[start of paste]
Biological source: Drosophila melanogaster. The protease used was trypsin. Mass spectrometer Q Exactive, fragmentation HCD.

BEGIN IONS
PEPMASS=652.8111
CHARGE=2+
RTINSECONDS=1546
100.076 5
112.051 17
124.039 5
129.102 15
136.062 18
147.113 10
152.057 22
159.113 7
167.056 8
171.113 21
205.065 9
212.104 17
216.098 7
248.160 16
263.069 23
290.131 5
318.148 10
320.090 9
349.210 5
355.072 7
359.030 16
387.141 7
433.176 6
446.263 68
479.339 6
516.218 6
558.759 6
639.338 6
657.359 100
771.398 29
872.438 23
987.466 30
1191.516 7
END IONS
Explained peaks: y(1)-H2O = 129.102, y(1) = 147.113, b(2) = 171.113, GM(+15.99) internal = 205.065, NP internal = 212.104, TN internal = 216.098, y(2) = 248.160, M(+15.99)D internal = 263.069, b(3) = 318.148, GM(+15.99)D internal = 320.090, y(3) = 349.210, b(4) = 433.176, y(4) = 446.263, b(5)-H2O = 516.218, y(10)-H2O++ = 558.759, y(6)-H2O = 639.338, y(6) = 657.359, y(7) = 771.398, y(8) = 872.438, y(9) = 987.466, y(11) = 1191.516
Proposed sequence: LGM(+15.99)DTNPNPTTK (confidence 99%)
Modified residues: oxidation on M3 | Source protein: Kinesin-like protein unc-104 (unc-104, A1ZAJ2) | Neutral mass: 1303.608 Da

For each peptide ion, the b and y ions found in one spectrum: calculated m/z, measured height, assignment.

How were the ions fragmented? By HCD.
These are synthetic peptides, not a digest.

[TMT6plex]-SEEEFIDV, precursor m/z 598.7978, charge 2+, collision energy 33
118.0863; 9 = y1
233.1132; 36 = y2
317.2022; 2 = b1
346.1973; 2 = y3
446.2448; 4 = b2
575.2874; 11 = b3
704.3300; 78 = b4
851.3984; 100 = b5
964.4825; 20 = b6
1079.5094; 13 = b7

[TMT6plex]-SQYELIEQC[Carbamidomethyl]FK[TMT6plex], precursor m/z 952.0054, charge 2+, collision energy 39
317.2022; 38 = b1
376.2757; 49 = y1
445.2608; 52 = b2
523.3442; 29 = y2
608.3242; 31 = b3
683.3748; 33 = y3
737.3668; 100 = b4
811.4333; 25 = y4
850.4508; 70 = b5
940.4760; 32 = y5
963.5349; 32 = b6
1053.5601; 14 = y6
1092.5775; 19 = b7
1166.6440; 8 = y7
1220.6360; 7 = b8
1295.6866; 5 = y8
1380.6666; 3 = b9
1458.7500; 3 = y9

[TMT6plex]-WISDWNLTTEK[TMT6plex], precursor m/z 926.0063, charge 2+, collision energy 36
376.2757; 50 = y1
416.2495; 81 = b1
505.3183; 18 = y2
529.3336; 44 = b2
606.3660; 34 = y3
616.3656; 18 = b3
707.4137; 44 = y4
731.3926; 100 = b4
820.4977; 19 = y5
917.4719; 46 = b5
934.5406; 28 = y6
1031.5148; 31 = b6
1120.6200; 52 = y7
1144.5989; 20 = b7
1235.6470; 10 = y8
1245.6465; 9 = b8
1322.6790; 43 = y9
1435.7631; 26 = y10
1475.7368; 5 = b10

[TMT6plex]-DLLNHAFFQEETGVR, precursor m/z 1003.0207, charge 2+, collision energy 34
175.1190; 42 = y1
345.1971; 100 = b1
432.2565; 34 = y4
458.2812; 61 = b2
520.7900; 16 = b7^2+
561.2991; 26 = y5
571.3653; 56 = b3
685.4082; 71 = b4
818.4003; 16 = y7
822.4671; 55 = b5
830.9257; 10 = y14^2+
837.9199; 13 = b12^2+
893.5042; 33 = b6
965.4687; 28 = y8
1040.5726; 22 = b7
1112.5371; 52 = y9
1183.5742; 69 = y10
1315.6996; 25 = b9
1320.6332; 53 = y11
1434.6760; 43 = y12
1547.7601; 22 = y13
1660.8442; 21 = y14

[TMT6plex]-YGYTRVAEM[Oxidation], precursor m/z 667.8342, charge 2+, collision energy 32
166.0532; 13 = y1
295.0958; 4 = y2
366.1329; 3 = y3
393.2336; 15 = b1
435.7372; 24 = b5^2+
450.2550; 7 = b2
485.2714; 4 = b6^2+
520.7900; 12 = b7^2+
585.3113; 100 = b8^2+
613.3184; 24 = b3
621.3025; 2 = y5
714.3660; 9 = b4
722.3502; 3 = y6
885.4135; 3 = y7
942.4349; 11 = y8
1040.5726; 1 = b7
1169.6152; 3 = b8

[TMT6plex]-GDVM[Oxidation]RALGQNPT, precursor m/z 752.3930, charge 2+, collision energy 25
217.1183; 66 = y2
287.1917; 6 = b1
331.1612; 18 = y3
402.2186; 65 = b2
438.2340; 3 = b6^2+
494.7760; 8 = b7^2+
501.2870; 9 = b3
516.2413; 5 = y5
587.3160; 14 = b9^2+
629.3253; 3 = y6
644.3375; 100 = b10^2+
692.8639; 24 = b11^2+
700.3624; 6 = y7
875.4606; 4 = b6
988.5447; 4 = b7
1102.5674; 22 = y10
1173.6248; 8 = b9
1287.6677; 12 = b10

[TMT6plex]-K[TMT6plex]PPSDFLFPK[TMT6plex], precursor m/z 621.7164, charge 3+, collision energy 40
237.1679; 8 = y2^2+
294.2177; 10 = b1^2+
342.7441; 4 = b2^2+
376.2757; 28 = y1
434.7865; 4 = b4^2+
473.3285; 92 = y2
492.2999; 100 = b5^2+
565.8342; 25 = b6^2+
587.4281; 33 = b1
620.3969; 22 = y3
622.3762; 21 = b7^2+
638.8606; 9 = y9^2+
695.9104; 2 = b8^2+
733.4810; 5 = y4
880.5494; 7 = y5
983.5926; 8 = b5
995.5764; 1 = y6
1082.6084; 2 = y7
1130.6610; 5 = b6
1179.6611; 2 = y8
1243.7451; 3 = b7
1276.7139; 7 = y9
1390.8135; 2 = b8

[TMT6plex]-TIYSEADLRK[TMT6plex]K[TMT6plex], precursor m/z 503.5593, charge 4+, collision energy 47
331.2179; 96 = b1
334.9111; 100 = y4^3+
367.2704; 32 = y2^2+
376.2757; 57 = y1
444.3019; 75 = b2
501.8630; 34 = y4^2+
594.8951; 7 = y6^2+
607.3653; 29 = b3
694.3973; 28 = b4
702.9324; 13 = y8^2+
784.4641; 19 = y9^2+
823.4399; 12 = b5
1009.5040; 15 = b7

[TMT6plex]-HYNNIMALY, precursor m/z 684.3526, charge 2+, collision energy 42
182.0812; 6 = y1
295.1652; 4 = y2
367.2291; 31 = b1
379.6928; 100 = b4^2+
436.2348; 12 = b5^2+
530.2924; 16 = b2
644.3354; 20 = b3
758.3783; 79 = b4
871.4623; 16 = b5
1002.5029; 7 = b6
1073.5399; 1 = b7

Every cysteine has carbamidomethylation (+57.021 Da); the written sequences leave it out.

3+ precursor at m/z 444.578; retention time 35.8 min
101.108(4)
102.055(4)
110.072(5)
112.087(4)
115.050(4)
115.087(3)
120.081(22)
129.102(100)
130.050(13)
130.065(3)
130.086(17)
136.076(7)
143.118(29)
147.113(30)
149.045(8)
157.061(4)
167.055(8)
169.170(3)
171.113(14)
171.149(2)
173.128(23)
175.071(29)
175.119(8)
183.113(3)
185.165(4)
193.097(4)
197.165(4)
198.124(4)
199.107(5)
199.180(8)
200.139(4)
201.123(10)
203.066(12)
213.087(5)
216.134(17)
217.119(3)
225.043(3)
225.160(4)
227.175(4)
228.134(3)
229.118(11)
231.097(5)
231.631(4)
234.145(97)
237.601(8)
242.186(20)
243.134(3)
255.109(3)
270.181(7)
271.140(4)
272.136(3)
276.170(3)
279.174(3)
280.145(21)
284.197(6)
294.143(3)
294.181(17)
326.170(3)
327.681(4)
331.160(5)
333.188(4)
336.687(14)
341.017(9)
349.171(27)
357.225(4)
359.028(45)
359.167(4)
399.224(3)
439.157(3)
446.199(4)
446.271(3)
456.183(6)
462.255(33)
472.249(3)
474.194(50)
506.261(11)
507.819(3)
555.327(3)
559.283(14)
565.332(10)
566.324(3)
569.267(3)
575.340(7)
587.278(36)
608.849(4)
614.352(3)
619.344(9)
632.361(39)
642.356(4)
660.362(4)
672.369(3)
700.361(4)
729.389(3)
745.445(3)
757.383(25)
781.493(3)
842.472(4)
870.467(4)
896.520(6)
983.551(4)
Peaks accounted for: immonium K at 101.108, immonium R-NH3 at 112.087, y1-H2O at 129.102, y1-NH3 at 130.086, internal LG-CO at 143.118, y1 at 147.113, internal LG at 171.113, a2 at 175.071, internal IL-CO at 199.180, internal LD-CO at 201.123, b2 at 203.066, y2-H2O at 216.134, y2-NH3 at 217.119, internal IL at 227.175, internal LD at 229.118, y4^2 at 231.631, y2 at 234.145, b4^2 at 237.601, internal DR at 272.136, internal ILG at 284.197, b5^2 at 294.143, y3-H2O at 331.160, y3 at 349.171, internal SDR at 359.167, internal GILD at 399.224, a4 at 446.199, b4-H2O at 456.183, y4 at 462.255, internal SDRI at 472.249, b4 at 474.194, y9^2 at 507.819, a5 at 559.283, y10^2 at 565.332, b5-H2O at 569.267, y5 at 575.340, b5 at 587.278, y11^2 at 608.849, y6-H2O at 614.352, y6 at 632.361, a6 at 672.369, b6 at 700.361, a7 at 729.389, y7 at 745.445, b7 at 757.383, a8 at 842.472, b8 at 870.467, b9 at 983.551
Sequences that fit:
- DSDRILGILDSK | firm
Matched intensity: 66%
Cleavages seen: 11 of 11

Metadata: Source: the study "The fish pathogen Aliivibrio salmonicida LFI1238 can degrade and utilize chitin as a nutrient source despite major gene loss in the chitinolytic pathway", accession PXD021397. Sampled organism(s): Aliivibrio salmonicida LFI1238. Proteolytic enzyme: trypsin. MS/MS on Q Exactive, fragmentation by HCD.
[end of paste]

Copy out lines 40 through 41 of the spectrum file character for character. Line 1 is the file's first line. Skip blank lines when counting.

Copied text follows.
Explained peaks: y(1)-H2O = 129.102, y(1) = 147.113, b(2) = 171.113, GM(+15.99) internal = 205.065, NP internal = 212.104, TN internal = 216.098, y(2) = 248.160, M(+15.99)D internal = 263.069, b(3) = 318.148, GM(+15.99)D internal = 320.090, y(3) = 349.210, b(4) = 433.176, y(4) = 446.263, b(5)-H2O = 516.218, y(10)-H2O++ = 558.759, y(6)-H2O = 639.338, y(6) = 657.359, y(7) = 771.398, y(8) = 872.438, y(9) = 987.466, y(11) = 1191.516
Proposed sequence: LGM(+15.99)DTNPNPTTK (confidence 99%)